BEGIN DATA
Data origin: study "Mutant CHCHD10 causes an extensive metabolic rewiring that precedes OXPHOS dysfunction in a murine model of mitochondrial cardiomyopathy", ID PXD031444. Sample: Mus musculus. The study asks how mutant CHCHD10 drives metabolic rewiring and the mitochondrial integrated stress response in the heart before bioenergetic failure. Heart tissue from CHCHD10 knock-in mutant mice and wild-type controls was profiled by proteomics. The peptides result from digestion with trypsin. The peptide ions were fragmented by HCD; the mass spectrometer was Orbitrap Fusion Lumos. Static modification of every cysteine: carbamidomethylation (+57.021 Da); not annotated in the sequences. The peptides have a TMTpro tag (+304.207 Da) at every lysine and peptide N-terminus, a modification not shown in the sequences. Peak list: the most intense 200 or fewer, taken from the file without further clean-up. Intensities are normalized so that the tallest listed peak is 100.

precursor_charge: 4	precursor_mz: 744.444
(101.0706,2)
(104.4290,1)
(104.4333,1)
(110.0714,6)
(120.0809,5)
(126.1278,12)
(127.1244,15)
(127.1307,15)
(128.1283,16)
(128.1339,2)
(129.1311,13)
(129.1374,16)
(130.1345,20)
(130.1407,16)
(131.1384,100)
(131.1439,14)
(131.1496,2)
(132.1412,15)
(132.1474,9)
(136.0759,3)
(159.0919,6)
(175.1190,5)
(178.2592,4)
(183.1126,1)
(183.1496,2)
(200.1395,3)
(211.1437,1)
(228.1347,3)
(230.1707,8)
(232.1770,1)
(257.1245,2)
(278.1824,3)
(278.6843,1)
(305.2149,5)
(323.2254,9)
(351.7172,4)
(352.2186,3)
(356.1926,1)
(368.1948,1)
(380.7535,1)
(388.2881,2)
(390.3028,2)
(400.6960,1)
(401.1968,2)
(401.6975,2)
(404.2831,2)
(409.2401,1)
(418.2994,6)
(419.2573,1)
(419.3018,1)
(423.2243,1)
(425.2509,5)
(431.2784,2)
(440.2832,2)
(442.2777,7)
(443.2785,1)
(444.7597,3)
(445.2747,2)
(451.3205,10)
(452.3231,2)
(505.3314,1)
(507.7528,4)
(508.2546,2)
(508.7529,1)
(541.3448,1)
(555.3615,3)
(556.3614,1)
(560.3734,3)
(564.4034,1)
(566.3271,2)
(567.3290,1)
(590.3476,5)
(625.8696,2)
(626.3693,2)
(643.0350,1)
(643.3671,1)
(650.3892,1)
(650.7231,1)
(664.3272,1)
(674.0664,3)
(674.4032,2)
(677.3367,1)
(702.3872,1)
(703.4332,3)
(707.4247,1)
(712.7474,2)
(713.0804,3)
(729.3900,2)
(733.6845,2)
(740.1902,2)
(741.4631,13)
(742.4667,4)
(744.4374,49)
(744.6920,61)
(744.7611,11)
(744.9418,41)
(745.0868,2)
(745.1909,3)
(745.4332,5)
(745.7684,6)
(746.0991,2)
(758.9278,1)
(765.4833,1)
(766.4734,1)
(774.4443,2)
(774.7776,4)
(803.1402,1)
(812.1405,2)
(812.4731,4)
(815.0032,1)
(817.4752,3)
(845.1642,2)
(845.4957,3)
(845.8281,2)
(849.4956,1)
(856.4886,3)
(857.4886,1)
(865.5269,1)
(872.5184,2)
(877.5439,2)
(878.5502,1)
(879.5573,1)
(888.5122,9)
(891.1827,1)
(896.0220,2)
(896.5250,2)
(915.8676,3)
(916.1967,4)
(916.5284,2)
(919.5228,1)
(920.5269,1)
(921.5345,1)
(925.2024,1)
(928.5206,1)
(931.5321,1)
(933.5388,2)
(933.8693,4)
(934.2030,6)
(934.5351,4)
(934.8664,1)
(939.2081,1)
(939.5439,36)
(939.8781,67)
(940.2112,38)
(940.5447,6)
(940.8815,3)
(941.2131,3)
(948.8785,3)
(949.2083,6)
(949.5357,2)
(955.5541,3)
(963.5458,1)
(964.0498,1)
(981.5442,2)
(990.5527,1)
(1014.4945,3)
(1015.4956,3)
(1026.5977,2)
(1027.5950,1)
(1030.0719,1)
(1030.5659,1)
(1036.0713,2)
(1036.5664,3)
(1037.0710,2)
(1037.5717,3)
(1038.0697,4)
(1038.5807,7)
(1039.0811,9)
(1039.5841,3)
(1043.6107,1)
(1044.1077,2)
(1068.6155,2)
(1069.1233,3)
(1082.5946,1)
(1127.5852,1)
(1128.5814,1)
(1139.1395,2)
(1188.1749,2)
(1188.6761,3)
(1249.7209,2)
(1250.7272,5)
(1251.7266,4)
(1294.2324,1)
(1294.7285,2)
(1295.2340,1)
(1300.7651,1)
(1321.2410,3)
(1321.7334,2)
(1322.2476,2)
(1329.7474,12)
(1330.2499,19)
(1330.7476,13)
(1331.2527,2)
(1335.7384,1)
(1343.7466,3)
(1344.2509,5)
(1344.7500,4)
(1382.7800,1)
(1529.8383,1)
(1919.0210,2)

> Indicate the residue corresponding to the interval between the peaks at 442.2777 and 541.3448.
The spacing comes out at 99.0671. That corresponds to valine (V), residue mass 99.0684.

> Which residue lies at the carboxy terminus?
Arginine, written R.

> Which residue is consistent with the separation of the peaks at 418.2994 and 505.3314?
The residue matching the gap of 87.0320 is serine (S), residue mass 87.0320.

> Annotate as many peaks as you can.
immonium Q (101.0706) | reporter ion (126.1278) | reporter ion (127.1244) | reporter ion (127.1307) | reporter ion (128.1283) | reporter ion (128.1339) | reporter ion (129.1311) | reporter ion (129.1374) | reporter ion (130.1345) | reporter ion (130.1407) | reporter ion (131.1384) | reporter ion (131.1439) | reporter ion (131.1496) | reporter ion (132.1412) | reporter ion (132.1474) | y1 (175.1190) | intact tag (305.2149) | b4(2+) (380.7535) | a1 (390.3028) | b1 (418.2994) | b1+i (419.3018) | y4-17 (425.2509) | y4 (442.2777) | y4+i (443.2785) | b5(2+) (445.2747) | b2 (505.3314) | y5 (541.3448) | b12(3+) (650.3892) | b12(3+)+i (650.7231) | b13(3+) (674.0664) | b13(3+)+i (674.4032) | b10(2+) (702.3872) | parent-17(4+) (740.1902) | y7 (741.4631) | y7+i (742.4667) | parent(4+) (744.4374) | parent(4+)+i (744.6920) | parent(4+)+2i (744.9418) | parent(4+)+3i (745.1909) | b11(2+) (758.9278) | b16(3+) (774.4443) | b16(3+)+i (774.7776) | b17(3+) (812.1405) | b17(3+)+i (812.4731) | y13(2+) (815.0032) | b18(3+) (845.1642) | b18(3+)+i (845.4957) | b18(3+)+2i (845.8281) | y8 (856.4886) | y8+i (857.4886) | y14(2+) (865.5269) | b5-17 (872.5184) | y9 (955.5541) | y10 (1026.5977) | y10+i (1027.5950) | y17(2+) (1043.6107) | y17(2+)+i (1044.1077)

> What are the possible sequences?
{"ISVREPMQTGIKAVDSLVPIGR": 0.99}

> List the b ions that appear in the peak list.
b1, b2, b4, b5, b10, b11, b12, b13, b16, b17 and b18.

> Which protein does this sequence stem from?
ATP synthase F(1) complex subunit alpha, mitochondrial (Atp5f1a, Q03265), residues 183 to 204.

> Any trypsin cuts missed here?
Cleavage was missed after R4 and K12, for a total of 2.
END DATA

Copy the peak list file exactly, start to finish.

Data origin: study "Mutant CHCHD10 causes an extensive metabolic rewiring that precedes OXPHOS dysfunction in a murine model of mitochondrial cardiomyopathy", ID PXD031444. Sample: Mus musculus. The study asks how mutant CHCHD10 drives metabolic rewiring and the mitochondrial integrated stress response in the heart before bioenergetic failure. Heart tissue from CHCHD10 knock-in mutant mice and wild-type controls was profiled by proteomics. The peptides result from digestion with trypsin. The peptide ions were fragmented by HCD; the mass spectrometer was Orbitrap Fusion Lumos. Static modification of every cysteine: carbamidomethylation (+57.021 Da); not annotated in the sequences. The peptides have a TMTpro tag (+304.207 Da) at every lysine and peptide N-terminus, a modification not shown in the sequences. Peak list: the most intense 200 or fewer, taken from the file without further clean-up. Intensities are normalized so that the tallest listed peak is 100.

precursor_charge: 4	precursor_mz: 744.444
(101.0706,2)
(104.4290,1)
(104.4333,1)
(110.0714,6)
(120.0809,5)
(126.1278,12)
(127.1244,15)
(127.1307,15)
(128.1283,16)
(128.1339,2)
(129.1311,13)
(129.1374,16)
(130.1345,20)
(130.1407,16)
(131.1384,100)
(131.1439,14)
(131.1496,2)
(132.1412,15)
(132.1474,9)
(136.0759,3)
(159.0919,6)
(175.1190,5)
(178.2592,4)
(183.1126,1)
(183.1496,2)
(200.1395,3)
(211.1437,1)
(228.1347,3)
(230.1707,8)
(232.1770,1)
(257.1245,2)
(278.1824,3)
(278.6843,1)
(305.2149,5)
(323.2254,9)
(351.7172,4)
(352.2186,3)
(356.1926,1)
(368.1948,1)
(380.7535,1)
(388.2881,2)
(390.3028,2)
(400.6960,1)
(401.1968,2)
(401.6975,2)
(404.2831,2)
(409.2401,1)
(418.2994,6)
(419.2573,1)
(419.3018,1)
(423.2243,1)
(425.2509,5)
(431.2784,2)
(440.2832,2)
(442.2777,7)
(443.2785,1)
(444.7597,3)
(445.2747,2)
(451.3205,10)
(452.3231,2)
(505.3314,1)
(507.7528,4)
(508.2546,2)
(508.7529,1)
(541.3448,1)
(555.3615,3)
(556.3614,1)
(560.3734,3)
(564.4034,1)
(566.3271,2)
(567.3290,1)
(590.3476,5)
(625.8696,2)
(626.3693,2)
(643.0350,1)
(643.3671,1)
(650.3892,1)
(650.7231,1)
(664.3272,1)
(674.0664,3)
(674.4032,2)
(677.3367,1)
(702.3872,1)
(703.4332,3)
(707.4247,1)
(712.7474,2)
(713.0804,3)
(729.3900,2)
(733.6845,2)
(740.1902,2)
(741.4631,13)
(742.4667,4)
(744.4374,49)
(744.6920,61)
(744.7611,11)
(744.9418,41)
(745.0868,2)
(745.1909,3)
(745.4332,5)
(745.7684,6)
(746.0991,2)
(758.9278,1)
(765.4833,1)
(766.4734,1)
(774.4443,2)
(774.7776,4)
(803.1402,1)
(812.1405,2)
(812.4731,4)
(815.0032,1)
(817.4752,3)
(845.1642,2)
(845.4957,3)
(845.8281,2)
(849.4956,1)
(856.4886,3)
(857.4886,1)
(865.5269,1)
(872.5184,2)
(877.5439,2)
(878.5502,1)
(879.5573,1)
(888.5122,9)
(891.1827,1)
(896.0220,2)
(896.5250,2)
(915.8676,3)
(916.1967,4)
(916.5284,2)
(919.5228,1)
(920.5269,1)
(921.5345,1)
(925.2024,1)
(928.5206,1)
(931.5321,1)
(933.5388,2)
(933.8693,4)
(934.2030,6)
(934.5351,4)
(934.8664,1)
(939.2081,1)
(939.5439,36)
(939.8781,67)
(940.2112,38)
(940.5447,6)
(940.8815,3)
(941.2131,3)
(948.8785,3)
(949.2083,6)
(949.5357,2)
(955.5541,3)
(963.5458,1)
(964.0498,1)
(981.5442,2)
(990.5527,1)
(1014.4945,3)
(1015.4956,3)
(1026.5977,2)
(1027.5950,1)
(1030.0719,1)
(1030.5659,1)
(1036.0713,2)
(1036.5664,3)
(1037.0710,2)
(1037.5717,3)
(1038.0697,4)
(1038.5807,7)
(1039.0811,9)
(1039.5841,3)
(1043.6107,1)
(1044.1077,2)
(1068.6155,2)
(1069.1233,3)
(1082.5946,1)
(1127.5852,1)
(1128.5814,1)
(1139.1395,2)
(1188.1749,2)
(1188.6761,3)
(1249.7209,2)
(1250.7272,5)
(1251.7266,4)
(1294.2324,1)
(1294.7285,2)
(1295.2340,1)
(1300.7651,1)
(1321.2410,3)
(1321.7334,2)
(1322.2476,2)
(1329.7474,12)
(1330.2499,19)
(1330.7476,13)
(1331.2527,2)
(1335.7384,1)
(1343.7466,3)
(1344.2509,5)
(1344.7500,4)
(1382.7800,1)
(1529.8383,1)
(1919.0210,2)

> Indicate the residue corresponding to the interval between the peaks at 442.2777 and 541.3448.
The spacing comes out at 99.0671. That corresponds to valine (V), residue mass 99.0684.

> Which residue lies at the carboxy terminus?
Arginine, written R.

> Which residue is consistent with the separation of the peaks at 418.2994 and 505.3314?
The residue matching the gap of 87.0320 is serine (S), residue mass 87.0320.

> Annotate as many peaks as you can.
immonium Q (101.0706) | reporter ion (126.1278) | reporter ion (127.1244) | reporter ion (127.1307) | reporter ion (128.1283) | reporter ion (128.1339) | reporter ion (129.1311) | reporter ion (129.1374) | reporter ion (130.1345) | reporter ion (130.1407) | reporter ion (131.1384) | reporter ion (131.1439) | reporter ion (131.1496) | reporter ion (132.1412) | reporter ion (132.1474) | y1 (175.1190) | intact tag (305.2149) | b4(2+) (380.7535) | a1 (390.3028) | b1 (418.2994) | b1+i (419.3018) | y4-17 (425.2509) | y4 (442.2777) | y4+i (443.2785) | b5(2+) (445.2747) | b2 (505.3314) | y5 (541.3448) | b12(3+) (650.3892) | b12(3+)+i (650.7231) | b13(3+) (674.0664) | b13(3+)+i (674.4032) | b10(2+) (702.3872) | parent-17(4+) (740.1902) | y7 (741.4631) | y7+i (742.4667) | parent(4+) (744.4374) | parent(4+)+i (744.6920) | parent(4+)+2i (744.9418) | parent(4+)+3i (745.1909) | b11(2+) (758.9278) | b16(3+) (774.4443) | b16(3+)+i (774.7776) | b17(3+) (812.1405) | b17(3+)+i (812.4731) | y13(2+) (815.0032) | b18(3+) (845.1642) | b18(3+)+i (845.4957) | b18(3+)+2i (845.8281) | y8 (856.4886) | y8+i (857.4886) | y14(2+) (865.5269) | b5-17 (872.5184) | y9 (955.5541) | y10 (1026.5977) | y10+i (1027.5950) | y17(2+) (1043.6107) | y17(2+)+i (1044.1077)

> What are the possible sequences?
{"ISVREPMQTGIKAVDSLVPIGR": 0.99}

> List the b ions that appear in the peak list.
b1, b2, b4, b5, b10, b11, b12, b13, b16, b17 and b18.

> Which protein does this sequence stem from?
ATP synthase F(1) complex subunit alpha, mitochondrial (Atp5f1a, Q03265), residues 183 to 204.

> Any trypsin cuts missed here?
Cleavage was missed after R4 and K12, for a total of 2.